One Year Anniversary of the Second High-Level Meeting of the Global Partnership (HLM2): Making Progress in Implementing the Nairobi Outcome Document

November 28 marks the one year anniversary of the Second High-Level Meeting of the Global Partnership for Effective Development Co-operation (HLM2) and endorsement of the Nairobi Outcome Document. As stakeholders celebrate this anniversary and review their own progress in implementing the effective development co-operation principles, a digital version of the glossy summary report of HLM2 has been made available, with special gratitude to the Government Kenya in their capacity as HLM2 host.

HLM2 was a groundbreaking opportunity for diverse stakeholder groups to collectively shape how they work together to maximise the effectiveness of development co-operation. The Nairobi Outcome Document charted a way forward for the Global Partnership to effectively contribute to achieving the Sustainable Development Goals and the Addis Ababa Action Agenda.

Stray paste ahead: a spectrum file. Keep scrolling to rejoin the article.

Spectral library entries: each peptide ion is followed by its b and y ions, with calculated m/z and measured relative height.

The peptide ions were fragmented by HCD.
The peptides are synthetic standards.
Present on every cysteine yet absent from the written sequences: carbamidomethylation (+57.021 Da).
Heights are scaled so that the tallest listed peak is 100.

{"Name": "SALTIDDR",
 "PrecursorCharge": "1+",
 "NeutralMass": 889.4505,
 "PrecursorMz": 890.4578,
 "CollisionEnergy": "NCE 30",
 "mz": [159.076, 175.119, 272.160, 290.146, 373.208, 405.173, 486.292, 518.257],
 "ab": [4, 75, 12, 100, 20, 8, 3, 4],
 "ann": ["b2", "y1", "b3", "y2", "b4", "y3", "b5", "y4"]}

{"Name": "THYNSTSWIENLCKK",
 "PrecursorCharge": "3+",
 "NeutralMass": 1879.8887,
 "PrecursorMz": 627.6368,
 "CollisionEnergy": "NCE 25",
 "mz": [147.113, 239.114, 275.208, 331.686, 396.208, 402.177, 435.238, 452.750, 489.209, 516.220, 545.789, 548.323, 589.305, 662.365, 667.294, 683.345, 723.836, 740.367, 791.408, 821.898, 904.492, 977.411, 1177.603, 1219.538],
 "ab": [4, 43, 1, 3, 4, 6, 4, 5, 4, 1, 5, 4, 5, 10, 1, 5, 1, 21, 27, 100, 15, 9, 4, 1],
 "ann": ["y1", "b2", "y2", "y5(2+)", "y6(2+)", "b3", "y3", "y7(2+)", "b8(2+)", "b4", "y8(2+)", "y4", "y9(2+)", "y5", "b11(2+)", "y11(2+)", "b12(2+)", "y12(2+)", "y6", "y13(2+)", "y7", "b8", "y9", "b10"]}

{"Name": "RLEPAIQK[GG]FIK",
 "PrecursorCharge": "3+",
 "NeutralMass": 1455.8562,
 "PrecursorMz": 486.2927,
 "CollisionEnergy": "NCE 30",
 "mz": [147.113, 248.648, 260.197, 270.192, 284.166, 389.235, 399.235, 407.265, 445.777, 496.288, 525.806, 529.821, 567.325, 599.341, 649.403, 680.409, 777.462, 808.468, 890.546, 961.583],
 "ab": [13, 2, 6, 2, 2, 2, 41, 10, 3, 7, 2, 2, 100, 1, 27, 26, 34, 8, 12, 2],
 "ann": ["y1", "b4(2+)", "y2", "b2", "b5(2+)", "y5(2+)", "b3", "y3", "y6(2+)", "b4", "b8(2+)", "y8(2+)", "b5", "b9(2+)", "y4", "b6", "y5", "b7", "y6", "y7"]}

During the first year of the Nairobi Outcome Document’s implementation, a wide range of development stakeholders joined forces to roll out the 2017-18 Programme of Work agreed by the Global Partnership Steering Committee. Adopted at the 13th Steering Committee Meeting in Washington, D.C. (April 2017), the Work Programme underlines six strategic outputs to help the Global Partnership drive global, regional and country-level progress towards effective development co-operation. Four Working Groups have been established to support implementation of the Work Programme, spearheaded by Steering Committee members and Co-Chairs with involvement of the Global Partnership Initiatives (GPIs) and support from the UNDP-OECD Joint Support Team.

At its 14th Meeting in Dhaka, Bangladesh (October 2017), the Steering Committee reviewed progress made since adoption of the Work Programme in April. A more comprehensive summary of outcomes from the 14th Steering Committee Meeting is available here.

 

Read the Nairobi Outcome Document in Arabic, EnglishFrench or Spanish.

GSSD Expo side event of the Global Partnership Initiative on Promoting Effective Triangular Co-operation, Antalya, Turkey, 29 November